Bank of America Shares Pummeled Again
Senior Editor, CNBC.com
It's another rough day for Bank of America.
Shares were down more than 6 percent in early trading, making it one of the worst performers on the Dow Jones Industrial Average.
With the S&P 500 and Dow industrials basically flat for the day, and financials as a whole down just a bit, many are asking why Bank of America is getting so beaten down.
There's barely been any news since last week. Wells Fargo analysts cut their price target. Susquehanna analysts recommended buying the stock.
"I suspect that BofA, that plaything of high-frequency traders, may be a canary in the market coalmine, a sign that the rebound this morning is a bit of a dead-cat bounce. In fact, it’s fading even as we speak," Mark Gongloff of MarketBeat writes.
Mark notes that Bank of America's credit-default swap spreads are widening, far beyond anything seen in rivals such as Citigroup or JPMorgan Chase .
If I had to guess, I'd say that the news about the spike in mortgage delinquencies is probably feeding today's sell off.
The Mortgage Bankers Association's Mortgage Deliquency Survey was released today, and it showed a clear end to the improvement in mortgage performance. The second-quarter mortgage delinquency rate rose to 8.44 percent of all mortgage loans outstanding.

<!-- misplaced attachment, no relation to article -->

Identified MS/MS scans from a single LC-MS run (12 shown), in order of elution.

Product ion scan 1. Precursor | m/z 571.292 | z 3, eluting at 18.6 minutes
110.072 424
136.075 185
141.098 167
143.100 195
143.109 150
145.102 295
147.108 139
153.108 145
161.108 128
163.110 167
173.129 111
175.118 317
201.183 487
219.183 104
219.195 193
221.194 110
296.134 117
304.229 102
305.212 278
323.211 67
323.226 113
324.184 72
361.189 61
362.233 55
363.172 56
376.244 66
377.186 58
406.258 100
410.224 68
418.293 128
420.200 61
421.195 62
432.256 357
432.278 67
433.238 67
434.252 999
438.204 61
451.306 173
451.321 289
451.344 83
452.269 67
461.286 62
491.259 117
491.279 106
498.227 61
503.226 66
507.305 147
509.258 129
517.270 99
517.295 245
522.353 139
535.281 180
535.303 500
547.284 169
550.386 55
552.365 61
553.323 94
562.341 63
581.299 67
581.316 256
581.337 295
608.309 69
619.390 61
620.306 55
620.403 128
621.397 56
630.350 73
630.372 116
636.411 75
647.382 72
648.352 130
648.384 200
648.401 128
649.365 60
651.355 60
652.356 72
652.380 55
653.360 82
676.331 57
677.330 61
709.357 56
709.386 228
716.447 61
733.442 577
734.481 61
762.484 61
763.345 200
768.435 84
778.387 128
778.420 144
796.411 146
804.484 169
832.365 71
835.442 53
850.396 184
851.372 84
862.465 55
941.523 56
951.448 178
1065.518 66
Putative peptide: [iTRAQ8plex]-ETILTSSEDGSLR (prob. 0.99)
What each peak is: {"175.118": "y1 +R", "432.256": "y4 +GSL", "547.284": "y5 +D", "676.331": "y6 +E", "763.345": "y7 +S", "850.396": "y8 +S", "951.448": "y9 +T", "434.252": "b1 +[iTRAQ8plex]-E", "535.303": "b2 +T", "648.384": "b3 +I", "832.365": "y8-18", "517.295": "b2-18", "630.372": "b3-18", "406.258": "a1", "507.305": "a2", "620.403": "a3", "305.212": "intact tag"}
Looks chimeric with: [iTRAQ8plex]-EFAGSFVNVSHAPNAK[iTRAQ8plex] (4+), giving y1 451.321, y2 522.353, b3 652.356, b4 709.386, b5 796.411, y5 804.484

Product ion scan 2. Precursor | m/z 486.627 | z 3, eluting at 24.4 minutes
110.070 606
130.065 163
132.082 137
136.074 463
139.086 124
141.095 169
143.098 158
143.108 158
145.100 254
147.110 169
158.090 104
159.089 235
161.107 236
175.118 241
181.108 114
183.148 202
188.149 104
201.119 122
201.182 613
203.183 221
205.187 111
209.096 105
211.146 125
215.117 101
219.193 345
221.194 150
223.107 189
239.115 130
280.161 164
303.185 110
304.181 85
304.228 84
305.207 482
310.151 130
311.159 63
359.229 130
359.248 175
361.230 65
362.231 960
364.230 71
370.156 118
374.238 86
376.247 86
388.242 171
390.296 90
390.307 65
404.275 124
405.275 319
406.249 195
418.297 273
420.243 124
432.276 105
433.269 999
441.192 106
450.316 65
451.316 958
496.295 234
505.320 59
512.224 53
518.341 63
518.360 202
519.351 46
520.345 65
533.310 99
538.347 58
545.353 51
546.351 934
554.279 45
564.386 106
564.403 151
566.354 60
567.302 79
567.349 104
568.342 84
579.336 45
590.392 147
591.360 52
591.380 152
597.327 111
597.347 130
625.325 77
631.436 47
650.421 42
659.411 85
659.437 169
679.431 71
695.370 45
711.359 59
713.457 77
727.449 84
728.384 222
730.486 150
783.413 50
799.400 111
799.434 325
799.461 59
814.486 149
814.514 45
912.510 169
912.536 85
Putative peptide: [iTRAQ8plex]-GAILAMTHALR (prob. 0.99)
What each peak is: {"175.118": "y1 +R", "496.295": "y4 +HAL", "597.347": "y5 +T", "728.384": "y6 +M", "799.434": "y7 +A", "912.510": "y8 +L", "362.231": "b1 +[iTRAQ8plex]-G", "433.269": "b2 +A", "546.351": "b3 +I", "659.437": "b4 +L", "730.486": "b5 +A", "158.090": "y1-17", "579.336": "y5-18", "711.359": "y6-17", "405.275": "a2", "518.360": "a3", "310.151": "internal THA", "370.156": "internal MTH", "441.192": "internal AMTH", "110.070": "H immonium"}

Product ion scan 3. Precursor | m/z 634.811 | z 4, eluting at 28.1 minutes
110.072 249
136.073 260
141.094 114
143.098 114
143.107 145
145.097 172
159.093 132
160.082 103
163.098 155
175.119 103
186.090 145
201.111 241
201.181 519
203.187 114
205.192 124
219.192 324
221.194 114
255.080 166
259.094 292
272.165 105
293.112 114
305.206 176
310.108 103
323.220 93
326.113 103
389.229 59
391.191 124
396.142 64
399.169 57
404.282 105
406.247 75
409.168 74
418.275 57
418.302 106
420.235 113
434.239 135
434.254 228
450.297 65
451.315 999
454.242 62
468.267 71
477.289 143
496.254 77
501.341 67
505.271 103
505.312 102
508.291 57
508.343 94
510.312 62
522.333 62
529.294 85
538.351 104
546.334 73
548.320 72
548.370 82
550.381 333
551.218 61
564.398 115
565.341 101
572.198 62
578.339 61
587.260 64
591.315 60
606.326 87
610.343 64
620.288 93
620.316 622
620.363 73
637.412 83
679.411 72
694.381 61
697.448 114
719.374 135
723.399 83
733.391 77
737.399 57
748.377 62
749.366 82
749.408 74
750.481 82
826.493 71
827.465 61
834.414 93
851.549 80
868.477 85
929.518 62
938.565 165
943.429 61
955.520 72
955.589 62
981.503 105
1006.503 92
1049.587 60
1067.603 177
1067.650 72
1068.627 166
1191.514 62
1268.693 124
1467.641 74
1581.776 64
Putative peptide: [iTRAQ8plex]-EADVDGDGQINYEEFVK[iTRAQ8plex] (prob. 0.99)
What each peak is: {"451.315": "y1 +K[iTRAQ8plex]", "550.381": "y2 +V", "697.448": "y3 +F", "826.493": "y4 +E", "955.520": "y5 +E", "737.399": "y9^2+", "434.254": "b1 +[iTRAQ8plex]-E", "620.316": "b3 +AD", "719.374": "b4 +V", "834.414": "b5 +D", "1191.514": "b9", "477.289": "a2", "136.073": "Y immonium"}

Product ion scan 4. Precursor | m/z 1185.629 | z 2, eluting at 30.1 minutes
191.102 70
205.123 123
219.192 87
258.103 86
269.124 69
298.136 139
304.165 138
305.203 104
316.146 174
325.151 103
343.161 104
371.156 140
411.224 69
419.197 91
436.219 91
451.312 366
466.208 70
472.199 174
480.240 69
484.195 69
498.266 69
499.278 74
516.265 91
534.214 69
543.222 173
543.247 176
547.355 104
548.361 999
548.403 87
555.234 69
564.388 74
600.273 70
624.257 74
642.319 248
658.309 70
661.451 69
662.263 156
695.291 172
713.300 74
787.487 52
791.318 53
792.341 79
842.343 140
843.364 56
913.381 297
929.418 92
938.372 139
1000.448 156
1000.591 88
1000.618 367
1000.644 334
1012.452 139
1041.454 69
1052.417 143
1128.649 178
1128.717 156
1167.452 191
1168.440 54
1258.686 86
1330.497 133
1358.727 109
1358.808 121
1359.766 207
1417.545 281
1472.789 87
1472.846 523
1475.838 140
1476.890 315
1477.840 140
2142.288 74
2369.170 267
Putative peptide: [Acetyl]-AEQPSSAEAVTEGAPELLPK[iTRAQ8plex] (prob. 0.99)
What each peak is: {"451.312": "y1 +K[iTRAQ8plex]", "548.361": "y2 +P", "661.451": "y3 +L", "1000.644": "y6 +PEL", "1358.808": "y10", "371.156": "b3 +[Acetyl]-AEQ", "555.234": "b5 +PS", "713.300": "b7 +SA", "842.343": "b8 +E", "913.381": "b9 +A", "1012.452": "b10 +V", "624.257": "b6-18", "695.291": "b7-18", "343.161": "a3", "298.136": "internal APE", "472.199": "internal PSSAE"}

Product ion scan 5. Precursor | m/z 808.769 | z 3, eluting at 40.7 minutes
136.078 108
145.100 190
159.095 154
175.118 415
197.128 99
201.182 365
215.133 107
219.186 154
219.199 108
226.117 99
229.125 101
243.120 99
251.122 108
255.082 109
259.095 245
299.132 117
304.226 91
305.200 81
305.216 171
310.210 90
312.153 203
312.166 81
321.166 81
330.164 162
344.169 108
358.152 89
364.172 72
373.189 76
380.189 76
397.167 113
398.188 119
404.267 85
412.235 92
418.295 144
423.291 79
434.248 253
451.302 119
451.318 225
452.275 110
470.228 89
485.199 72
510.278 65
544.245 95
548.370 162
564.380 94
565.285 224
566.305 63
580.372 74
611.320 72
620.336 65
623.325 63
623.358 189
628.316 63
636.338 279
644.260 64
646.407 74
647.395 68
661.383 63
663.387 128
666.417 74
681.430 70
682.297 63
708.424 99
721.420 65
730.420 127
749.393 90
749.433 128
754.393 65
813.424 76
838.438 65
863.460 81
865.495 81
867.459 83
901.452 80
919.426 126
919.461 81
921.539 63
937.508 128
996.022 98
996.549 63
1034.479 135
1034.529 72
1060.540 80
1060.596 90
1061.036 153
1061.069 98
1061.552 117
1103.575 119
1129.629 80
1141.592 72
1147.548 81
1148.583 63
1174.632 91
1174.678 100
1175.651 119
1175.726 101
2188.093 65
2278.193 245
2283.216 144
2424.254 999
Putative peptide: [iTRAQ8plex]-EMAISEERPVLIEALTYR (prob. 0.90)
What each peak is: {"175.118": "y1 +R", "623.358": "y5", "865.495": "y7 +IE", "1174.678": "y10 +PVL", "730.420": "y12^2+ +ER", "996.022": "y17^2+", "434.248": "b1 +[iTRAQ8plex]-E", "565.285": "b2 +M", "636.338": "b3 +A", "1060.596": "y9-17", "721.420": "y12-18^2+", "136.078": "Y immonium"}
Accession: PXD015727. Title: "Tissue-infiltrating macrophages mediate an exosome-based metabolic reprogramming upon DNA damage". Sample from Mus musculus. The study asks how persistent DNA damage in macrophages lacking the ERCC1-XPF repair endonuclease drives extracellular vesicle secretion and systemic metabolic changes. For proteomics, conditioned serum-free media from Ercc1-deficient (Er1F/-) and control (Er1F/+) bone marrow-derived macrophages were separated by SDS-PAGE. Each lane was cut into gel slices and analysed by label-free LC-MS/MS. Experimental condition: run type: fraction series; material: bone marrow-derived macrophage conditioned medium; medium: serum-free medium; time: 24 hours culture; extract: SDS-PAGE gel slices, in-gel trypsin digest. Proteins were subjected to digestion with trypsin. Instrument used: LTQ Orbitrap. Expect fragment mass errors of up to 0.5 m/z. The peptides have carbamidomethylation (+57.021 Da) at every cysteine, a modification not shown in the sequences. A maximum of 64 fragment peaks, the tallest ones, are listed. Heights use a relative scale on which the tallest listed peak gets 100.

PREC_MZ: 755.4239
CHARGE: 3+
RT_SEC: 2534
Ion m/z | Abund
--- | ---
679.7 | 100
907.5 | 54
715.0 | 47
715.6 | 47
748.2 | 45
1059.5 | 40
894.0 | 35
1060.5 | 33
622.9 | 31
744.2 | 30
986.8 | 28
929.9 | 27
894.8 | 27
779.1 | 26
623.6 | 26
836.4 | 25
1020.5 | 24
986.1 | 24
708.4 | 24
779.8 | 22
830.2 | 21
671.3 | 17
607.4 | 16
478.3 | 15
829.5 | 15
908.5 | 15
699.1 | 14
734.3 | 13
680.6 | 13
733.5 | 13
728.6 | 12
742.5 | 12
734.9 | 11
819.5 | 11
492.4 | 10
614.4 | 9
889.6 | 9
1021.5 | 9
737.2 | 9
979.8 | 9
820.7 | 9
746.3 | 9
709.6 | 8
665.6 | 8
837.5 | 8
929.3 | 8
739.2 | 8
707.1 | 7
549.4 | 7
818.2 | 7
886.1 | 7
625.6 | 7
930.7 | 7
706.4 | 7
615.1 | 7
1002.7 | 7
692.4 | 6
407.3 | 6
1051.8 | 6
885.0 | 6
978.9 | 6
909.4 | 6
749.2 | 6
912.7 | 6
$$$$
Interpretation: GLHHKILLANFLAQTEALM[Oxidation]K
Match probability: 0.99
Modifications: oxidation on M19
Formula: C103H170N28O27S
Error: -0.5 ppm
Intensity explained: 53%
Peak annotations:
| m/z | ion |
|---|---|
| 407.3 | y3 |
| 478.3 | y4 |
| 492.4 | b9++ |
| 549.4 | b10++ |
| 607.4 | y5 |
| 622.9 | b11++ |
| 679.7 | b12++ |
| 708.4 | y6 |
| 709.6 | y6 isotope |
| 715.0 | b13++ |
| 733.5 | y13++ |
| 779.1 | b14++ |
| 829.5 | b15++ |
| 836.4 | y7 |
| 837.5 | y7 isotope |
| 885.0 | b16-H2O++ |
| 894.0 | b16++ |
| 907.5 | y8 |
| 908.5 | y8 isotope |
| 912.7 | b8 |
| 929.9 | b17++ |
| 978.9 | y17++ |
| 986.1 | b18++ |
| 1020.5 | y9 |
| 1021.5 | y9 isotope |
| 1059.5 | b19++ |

What a lot of investors looking at this space tell me is that Bank of America has become a proxy for mortgage performance. Bank of America was the second largest mortgage lender in 2009, behind Wells Fargo. Its volume was up 116 percent over the previous year.
Meanwhile,Citigroup and JPMorgan were pulling back, allowing the size of their mortgage business to shrink. If post-housing bubble loans are starting to sour, then Bank of America could be in for a lot of trouble.
Very few people seem to have paid much attention to what I consider to be mortgage bubble of 2009. The mortgage volume was gigantic that year, thanks in part to things such as the homebuyer tax credit. Around $2 trillion of home loans were made in 2009, the majority of them by the largest banks. That’s not really that far behind 2007’s volume of $2.4 trillion, although back then the independent mortgage companies were playing a much larger role.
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